Report calls for means-tested vouchers to plug rich-poor divide in England and Wales

More than one in four secondary school pupils have a private tutor, research shows.

Young people from wealthier homes are significantly more likely to have additional help than their poorer peers, according to the Sutton Trust report.

The social mobility charity is calling on the government to introduce means-tested vouchers to help lower-income families access private tuition for their children.

In total, 27% of the 2,800 11- to 16-year-olds questioned said they have had private tuition. This proportion is up compared with 18% who said the same in 2005, but down slightly from a peak of 30% in 2017.

A breakdown shows 34% of those from “high-affluence” backgrounds said they had private tuition, compared with 20% of those from “low-affluence” homes.

Young people in London are more likely to say they have had a private tutor than any other part of England.

Secondary school pupils from black, Asian and minority-ethnic backgrounds were about twice as likely to say they had private tutoring than those from a white background (42% compared with 22%).

The report also found that nearly a quarter of secondary school teachers say they have taken on private tuition in the past two years. Teachers were most likely to have taken on tutoring after direct contact from parents, it says.

Sir Peter Lampl, the Sutton Trust founder and chair, said: “Private tuition is widespread. About 27% of teenagers have been tutored, rising to 41% in London. A quarter of teachers have provided tutoring. With costs of at least £25 per session, many parents cannot afford it.

“The government should look at introducing a means-tested voucher scheme to enable lower-income families to provide tuition for their children. Schools should also consider the implications of teachers offering paid tuition outside of lessons and how this is promoted in school.”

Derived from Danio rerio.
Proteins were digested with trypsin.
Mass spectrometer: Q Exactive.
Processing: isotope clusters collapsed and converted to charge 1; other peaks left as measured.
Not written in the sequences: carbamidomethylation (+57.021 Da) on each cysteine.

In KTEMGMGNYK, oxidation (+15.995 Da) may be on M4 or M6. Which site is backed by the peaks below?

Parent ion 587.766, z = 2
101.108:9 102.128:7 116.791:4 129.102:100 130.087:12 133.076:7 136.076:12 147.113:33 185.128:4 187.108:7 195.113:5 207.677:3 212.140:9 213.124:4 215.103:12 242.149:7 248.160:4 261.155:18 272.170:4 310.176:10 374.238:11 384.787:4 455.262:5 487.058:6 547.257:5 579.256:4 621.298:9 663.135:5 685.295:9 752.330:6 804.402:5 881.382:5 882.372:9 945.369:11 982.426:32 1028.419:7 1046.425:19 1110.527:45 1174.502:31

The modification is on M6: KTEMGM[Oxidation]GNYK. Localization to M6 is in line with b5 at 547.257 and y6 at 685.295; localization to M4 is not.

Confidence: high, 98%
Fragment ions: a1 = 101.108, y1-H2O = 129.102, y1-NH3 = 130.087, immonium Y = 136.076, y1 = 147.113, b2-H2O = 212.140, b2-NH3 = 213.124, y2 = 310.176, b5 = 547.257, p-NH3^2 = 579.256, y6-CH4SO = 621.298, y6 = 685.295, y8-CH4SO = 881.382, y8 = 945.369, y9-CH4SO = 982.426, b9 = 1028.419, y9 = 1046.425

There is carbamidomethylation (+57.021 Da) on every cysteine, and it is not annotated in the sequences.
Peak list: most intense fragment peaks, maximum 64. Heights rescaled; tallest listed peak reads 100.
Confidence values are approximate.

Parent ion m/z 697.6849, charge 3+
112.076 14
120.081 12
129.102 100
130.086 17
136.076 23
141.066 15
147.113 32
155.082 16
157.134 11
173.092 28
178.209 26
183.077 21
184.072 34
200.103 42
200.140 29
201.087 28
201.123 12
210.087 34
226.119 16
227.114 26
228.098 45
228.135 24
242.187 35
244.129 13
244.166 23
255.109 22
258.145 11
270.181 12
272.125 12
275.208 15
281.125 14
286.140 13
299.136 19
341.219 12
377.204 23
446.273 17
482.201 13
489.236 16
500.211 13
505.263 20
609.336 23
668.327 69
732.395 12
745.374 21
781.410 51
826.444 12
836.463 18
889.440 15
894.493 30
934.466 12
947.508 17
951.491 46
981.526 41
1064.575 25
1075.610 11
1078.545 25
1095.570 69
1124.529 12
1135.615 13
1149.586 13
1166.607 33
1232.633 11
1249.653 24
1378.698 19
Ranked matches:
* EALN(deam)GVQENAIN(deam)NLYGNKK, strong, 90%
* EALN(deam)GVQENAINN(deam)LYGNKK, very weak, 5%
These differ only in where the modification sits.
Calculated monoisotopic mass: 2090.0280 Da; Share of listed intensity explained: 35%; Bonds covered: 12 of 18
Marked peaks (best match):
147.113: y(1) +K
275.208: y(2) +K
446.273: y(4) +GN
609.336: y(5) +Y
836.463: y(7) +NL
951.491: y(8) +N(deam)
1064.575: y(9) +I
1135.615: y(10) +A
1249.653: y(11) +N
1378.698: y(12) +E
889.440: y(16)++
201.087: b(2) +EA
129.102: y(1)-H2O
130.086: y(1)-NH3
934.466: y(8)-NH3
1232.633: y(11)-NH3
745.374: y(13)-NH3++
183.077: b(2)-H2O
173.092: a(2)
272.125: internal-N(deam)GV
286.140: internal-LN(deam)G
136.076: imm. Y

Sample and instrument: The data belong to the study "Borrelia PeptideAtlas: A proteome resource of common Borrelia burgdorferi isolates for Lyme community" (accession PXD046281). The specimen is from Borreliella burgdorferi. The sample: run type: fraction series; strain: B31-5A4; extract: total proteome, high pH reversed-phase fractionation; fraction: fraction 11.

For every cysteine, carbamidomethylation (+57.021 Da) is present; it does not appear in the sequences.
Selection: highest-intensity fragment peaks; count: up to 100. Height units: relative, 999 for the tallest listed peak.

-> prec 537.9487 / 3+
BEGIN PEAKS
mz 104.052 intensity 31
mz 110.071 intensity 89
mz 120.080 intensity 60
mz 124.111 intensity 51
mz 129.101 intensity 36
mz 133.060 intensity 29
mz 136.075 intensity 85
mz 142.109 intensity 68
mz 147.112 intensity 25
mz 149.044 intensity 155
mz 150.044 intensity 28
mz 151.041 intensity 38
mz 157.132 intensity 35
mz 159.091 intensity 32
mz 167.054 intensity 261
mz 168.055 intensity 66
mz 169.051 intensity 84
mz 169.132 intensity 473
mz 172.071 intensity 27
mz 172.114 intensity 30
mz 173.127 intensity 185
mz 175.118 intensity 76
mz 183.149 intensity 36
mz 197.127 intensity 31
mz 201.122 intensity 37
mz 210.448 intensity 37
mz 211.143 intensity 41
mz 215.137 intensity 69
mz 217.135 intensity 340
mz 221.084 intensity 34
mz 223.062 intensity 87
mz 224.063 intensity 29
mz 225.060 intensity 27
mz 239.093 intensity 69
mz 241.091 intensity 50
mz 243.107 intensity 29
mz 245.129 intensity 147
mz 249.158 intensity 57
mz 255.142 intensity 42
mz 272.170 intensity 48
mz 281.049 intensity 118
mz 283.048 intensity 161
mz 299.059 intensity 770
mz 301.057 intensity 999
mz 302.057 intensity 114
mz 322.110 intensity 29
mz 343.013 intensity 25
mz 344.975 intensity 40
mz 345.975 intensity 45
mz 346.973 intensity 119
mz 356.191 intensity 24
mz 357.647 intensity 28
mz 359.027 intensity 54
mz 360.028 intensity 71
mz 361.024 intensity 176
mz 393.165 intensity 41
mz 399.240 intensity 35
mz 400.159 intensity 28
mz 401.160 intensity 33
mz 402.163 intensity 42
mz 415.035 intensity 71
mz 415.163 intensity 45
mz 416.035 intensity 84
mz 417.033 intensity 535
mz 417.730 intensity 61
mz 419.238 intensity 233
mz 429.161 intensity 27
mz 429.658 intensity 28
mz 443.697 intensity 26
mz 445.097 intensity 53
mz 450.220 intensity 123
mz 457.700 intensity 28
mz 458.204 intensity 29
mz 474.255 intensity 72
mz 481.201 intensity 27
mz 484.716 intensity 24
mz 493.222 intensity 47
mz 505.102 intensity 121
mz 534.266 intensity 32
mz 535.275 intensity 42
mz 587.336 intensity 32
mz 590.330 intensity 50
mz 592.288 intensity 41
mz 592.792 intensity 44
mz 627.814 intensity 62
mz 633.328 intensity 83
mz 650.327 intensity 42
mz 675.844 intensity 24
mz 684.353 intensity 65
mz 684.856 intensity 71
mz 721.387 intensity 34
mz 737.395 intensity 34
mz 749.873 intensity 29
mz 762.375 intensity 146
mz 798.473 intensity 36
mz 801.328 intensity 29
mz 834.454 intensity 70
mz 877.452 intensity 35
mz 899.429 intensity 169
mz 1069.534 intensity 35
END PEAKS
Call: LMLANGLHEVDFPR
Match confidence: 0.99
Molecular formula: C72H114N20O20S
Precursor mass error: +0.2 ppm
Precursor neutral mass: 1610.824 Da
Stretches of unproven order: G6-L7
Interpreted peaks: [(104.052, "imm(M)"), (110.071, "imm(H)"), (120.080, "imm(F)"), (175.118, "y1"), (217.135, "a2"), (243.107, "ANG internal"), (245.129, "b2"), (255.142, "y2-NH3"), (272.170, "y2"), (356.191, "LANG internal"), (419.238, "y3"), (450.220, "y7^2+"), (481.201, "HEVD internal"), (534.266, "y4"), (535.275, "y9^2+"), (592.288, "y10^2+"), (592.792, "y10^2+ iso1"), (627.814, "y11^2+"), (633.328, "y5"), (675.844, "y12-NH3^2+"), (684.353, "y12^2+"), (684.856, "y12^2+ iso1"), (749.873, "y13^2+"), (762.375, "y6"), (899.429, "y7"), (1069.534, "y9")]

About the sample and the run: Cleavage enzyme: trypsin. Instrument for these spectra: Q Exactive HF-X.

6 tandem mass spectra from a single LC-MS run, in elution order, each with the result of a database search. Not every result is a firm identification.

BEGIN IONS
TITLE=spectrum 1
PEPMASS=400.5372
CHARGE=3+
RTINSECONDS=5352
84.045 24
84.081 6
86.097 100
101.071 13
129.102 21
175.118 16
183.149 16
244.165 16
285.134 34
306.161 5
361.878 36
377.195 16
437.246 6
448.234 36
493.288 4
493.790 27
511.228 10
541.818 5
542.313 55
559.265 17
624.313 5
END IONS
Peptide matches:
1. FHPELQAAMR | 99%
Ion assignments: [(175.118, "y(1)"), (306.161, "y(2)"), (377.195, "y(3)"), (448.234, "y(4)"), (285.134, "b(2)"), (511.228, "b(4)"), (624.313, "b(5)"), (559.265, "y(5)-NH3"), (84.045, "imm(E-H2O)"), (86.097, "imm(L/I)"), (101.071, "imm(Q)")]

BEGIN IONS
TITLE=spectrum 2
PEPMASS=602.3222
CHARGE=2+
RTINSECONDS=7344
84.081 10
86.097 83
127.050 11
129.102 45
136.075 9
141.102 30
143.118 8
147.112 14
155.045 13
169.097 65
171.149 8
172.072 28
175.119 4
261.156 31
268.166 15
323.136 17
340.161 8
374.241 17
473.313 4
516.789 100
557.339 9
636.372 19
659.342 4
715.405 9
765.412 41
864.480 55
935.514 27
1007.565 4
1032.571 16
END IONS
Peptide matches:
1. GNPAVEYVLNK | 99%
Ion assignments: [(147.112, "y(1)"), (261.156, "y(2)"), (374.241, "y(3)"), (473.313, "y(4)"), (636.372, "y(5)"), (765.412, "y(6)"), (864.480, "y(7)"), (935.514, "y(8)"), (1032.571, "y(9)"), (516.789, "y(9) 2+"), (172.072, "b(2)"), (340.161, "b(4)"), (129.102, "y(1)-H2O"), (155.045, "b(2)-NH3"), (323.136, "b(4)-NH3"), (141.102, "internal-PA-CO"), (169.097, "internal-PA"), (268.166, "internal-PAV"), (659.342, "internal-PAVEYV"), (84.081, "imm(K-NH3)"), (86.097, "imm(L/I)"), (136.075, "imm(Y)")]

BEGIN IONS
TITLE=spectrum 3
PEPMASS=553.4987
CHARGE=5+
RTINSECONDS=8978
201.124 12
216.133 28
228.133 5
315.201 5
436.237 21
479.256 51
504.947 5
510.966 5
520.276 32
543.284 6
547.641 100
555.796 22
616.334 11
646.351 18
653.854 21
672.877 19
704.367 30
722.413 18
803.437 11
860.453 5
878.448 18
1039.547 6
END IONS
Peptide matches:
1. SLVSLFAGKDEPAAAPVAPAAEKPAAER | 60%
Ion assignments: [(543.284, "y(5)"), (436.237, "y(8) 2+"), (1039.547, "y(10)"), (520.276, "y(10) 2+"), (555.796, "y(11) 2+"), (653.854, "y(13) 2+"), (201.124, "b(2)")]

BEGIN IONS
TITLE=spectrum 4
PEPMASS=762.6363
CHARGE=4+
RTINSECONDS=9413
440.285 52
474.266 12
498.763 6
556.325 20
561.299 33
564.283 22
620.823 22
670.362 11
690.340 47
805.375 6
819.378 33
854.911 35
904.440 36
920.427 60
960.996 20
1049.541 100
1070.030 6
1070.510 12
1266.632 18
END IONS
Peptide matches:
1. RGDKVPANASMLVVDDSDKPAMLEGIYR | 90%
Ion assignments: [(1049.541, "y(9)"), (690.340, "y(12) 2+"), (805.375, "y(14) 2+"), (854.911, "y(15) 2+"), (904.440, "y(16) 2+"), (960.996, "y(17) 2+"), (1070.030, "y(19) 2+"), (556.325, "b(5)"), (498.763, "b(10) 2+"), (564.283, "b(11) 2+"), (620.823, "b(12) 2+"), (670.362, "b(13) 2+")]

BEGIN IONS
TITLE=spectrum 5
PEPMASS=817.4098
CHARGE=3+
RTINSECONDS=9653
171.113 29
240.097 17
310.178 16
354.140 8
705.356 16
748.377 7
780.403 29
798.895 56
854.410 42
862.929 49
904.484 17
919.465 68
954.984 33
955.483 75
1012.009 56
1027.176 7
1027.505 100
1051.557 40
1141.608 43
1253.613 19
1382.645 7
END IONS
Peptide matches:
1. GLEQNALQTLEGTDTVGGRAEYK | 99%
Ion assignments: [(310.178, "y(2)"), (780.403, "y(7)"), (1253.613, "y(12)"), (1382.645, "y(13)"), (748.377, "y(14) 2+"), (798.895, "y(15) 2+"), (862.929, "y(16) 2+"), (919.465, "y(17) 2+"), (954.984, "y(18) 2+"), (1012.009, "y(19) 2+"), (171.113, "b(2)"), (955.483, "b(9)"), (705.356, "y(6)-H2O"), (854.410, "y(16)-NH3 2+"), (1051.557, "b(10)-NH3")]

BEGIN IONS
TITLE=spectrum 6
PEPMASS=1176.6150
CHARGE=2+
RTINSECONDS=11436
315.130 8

The charity said research showed one-to-one and small-group tuition is a cost-effective way to bolster pupils’ achievement. It recommended that schools consider using their pupil premium funding – extra money given to schools for the poorest pupils – to prioritise these methods.

A Department for Education spokeswoman said: “We have invested an extra £2.4bn this year alone through the pupil premium and schools have flexibility over how they use this funding, which can include providing one-to-one or small-group tuition to ensure disadvantaged pupils get the extra support they need.

“While we believe families should not have to pay for private tuition – and with standards rising in schools we believe in most cases private tuition to be unnecessary – it has always been part of the system and parents have freedom to do this.”

Dr Mary Bousted, the joint general secretary of the National Education Union, said: “Increasing use of private tuition reflects the worries that the government has unnecessarily created in so many parents’ minds about school standards and students’ prospects.

“Although offering support to students whose parents cannot afford private tuition may seem appealing, any extra funding available for disadvantaged students should be directed at addressing the shortfalls in pupil premium funding and the government’s decision to favour schools in less disadvantaged areas in its own recent funding announcement.”

The Ipsos Mori survey of pupils questioned 2,809 children aged 11-16 in secondary schools in England and Wales between 12 February and 24 May.

The National Foundation for Educational Research Teacher Voice Omnibus survey polled 1,678 practising state school teachers in England between 1-6 March.

Source: The Guardian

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